The King wanted especially to highlight the new alterations and additions made to the gardens so a large part of the festivities took place outside. The festival was to honour music and plays. The play "Alceste" was performed in the Marble Courtyard in the very heart of the palace on the first day of the festival. For the purpose a fountain was erected in the middle of the staged but carefully packed so that they sound of the water would not drown out the exquisite music.
|"Alceste" is performed in the Marble Courtyard on 4th July|
On the 11th July the court turned its' gaze to the Porcelain Trianon where "L'Eglogue de Versailles" by Lully was played out on a stage designed by Carlo Vigarani. The stage featured a small pool of water and satyrs and fauns adorned the fences. The walk back to Versailles was made pleasanter by the many flowers with their overpowering scents. By 9 o'clock that evening dinner was served in the grove "Salle de Conseil" which was illuminated by 150 candles.
Even the Grotto of Thétis was used as a background for "Du Malade Imaginaire" by Molière and Charpentier which was performed on the 19th July. That day also brought sailing on the Grand Canal. Throughout every one of the fêtes flowers played a major role; they were either displayed in expensive vases or woven into garlands.
|"La Malade Imaginaire"|
The 28th July was dedicated to the abundance of nature. While the guests were entertained with "Fêtes de l'Amour et Bacchus" they were treated to cascades of fruit, ices, wines, liqueurs and jams under the heavy fruit trees. Once again Carlo Vigarani had designed the stage for the play which was flanked by two pilasters of Justice and Bliss in bronze. The last act opened up the sides of the stage and choirs dressed as shepherds appeared while about fifty satyrs overran the stage. The King made his magnificent entrance and just when he appeared fireworks erupted over the skies of Versailles. This time dinner was served in the Marble Courtyard where the guests dined to the sounds of violins and oboes.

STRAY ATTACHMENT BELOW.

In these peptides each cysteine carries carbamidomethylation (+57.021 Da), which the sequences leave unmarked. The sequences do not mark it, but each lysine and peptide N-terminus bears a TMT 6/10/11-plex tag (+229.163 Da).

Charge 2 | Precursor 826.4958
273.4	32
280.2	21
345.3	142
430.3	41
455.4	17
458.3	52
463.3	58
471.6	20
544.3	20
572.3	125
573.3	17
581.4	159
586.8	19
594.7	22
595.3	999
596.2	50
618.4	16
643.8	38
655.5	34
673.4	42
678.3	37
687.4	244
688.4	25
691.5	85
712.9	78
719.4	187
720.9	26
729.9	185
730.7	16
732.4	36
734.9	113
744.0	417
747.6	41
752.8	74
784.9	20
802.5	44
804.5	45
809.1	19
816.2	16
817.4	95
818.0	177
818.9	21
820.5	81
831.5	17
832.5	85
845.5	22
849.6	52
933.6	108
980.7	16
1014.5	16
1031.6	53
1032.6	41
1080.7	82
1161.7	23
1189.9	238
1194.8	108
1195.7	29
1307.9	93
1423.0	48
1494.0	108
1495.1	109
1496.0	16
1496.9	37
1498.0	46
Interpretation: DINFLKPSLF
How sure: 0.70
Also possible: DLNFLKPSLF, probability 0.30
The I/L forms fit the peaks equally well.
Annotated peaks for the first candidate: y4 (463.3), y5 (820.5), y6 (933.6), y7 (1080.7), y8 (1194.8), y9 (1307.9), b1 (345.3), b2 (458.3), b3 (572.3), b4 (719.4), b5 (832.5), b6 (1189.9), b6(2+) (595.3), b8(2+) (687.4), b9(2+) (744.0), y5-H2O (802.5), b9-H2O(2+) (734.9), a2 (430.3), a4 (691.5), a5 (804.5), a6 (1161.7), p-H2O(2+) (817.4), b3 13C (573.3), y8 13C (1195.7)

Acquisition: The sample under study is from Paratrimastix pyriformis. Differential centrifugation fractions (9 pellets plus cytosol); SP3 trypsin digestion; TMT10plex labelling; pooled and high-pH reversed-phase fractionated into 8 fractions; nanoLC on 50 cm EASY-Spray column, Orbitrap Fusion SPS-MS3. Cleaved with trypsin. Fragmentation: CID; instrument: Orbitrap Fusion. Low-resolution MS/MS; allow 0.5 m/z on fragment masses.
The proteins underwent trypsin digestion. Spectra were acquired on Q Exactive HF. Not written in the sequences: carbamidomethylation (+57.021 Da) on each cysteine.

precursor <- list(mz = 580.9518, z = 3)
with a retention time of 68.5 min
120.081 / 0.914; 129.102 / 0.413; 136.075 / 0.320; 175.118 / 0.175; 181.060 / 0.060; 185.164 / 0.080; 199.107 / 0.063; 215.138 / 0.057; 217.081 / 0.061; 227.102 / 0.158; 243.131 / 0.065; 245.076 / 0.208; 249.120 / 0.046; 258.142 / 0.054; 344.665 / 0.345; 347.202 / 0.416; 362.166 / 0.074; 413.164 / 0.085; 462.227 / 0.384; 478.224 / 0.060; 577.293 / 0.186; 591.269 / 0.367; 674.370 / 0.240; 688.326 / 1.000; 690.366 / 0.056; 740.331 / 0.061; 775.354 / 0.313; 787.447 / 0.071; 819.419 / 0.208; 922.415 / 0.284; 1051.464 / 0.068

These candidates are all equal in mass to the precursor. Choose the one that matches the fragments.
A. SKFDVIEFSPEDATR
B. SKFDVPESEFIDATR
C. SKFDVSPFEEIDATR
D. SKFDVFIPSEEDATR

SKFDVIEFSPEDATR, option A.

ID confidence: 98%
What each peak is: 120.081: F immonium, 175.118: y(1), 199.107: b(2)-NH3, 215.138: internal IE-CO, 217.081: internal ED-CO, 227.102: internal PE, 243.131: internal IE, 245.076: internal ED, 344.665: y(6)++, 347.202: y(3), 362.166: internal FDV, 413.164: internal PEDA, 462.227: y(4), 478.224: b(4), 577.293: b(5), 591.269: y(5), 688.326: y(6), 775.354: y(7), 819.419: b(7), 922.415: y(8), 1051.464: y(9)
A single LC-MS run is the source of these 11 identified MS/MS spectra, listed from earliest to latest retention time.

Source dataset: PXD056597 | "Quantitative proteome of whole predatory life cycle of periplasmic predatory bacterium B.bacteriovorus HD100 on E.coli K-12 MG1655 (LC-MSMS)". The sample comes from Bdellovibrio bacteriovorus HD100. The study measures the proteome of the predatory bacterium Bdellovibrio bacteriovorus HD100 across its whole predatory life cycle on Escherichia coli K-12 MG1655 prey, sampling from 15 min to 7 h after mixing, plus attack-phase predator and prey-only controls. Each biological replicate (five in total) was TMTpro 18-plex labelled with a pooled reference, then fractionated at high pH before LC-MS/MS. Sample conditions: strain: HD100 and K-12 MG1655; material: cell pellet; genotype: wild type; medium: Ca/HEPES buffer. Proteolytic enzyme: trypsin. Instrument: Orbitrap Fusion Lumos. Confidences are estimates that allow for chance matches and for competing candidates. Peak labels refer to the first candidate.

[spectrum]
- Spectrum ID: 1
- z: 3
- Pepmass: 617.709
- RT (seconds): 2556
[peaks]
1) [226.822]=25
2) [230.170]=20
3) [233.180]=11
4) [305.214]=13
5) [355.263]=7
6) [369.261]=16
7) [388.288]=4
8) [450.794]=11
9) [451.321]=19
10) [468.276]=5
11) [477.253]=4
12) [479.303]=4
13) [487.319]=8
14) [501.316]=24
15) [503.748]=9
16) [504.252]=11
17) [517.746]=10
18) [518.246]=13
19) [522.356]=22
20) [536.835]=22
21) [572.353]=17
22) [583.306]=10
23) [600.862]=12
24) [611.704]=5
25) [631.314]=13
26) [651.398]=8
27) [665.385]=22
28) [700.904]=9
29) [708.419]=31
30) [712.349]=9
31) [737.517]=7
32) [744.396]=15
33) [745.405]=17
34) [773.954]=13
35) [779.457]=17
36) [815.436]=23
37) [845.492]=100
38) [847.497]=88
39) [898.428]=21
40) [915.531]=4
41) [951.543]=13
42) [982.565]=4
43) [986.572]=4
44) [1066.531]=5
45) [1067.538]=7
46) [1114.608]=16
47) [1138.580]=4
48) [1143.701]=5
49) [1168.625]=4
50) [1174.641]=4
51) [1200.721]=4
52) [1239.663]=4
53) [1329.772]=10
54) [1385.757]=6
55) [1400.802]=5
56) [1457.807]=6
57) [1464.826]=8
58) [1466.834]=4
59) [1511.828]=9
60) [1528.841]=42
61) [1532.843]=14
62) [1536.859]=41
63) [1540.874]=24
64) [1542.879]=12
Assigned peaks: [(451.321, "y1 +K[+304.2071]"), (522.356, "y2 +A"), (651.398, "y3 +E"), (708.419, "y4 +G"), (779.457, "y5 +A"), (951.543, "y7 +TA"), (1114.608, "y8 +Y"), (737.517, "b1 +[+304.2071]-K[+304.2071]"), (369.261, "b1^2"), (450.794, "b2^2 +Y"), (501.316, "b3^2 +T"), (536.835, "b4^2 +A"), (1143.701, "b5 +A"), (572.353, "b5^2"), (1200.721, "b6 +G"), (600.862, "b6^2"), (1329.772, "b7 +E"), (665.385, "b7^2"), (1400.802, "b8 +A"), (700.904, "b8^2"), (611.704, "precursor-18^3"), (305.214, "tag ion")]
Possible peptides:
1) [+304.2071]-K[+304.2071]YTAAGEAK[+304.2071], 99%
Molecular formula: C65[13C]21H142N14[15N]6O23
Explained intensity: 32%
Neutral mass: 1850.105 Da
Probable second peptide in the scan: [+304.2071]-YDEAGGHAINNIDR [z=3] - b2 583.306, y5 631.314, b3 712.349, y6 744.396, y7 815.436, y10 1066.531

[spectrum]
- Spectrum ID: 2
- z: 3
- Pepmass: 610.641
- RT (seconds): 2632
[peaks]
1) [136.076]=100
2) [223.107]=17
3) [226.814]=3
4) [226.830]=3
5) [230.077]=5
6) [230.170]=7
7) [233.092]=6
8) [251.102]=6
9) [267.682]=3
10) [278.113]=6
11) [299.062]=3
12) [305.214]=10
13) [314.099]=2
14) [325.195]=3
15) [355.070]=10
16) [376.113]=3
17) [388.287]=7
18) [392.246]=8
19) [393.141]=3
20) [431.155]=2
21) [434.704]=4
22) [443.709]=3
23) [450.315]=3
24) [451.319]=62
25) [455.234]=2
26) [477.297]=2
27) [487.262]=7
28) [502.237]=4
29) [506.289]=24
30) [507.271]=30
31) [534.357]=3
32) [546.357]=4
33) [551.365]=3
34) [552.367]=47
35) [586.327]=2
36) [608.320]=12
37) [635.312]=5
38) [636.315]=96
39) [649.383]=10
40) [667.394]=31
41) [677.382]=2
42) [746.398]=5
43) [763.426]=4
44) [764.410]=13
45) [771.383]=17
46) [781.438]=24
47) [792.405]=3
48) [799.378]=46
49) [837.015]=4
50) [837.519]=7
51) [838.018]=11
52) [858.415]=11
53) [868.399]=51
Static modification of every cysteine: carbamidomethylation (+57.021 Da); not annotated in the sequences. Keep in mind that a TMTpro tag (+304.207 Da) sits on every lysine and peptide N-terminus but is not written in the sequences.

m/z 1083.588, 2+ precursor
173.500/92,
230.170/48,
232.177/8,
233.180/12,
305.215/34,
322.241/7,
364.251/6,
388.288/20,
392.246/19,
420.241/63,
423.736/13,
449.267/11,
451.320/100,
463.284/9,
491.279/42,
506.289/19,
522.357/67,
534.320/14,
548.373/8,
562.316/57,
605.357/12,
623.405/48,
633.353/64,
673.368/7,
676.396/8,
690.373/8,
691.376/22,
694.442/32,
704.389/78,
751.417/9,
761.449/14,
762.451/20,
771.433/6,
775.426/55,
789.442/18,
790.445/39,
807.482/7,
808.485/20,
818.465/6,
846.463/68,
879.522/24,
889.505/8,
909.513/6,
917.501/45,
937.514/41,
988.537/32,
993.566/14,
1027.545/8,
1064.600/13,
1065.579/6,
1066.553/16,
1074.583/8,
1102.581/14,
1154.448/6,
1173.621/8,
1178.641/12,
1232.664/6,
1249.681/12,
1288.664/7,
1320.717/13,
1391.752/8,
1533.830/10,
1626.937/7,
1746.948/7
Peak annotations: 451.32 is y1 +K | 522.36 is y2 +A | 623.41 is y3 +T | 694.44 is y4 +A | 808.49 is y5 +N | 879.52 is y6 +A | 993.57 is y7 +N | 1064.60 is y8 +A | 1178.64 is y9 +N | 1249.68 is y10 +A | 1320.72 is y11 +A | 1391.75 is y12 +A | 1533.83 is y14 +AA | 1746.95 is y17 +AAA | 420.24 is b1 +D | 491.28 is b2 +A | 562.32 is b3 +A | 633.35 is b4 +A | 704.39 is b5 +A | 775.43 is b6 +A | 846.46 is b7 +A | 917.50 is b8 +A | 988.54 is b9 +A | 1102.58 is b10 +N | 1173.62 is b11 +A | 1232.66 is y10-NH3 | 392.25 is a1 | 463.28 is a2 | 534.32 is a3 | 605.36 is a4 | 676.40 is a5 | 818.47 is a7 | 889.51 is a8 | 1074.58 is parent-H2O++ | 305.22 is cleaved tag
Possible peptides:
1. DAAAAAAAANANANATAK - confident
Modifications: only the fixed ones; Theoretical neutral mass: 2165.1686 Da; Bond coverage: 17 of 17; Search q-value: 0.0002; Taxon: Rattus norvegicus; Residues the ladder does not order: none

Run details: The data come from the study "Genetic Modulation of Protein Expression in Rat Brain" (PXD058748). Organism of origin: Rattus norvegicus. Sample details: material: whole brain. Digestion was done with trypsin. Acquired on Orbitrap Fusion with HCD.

Racine's play "Iphigéne" took place in front of the Orangery on 18th August. Later that day the entire royal family went down to the newly finished Apollo Fountain where a big display of fireworks lit up the rows of lilies and statues of the King which flanked the Grand Canal. Le Brun had created an obelisk with the King's emblem of the Sun. The firework consisted of no less than 5000 rockets.
|Dinner on 28th July in the Marble Courtyard|
It soon became common knowledge that the fêtes had been dedicated to Madame de Montespan, the new favourite and rival of Louise de La Vallière. The entire splendid festival came at its' price; Louis XIV spent the staggering sum of 117.000 livres which amounted to 1/3 of the sum spent on the construction of Versailles that year!
On the very last evening the festival took to the waters - or more specifically the Grand Canal where the courtiers set out in their boats accompanied by boats of musicians. This night also saw the illumination of the entire Grand Canal!
|The Grand Canal is illuminated|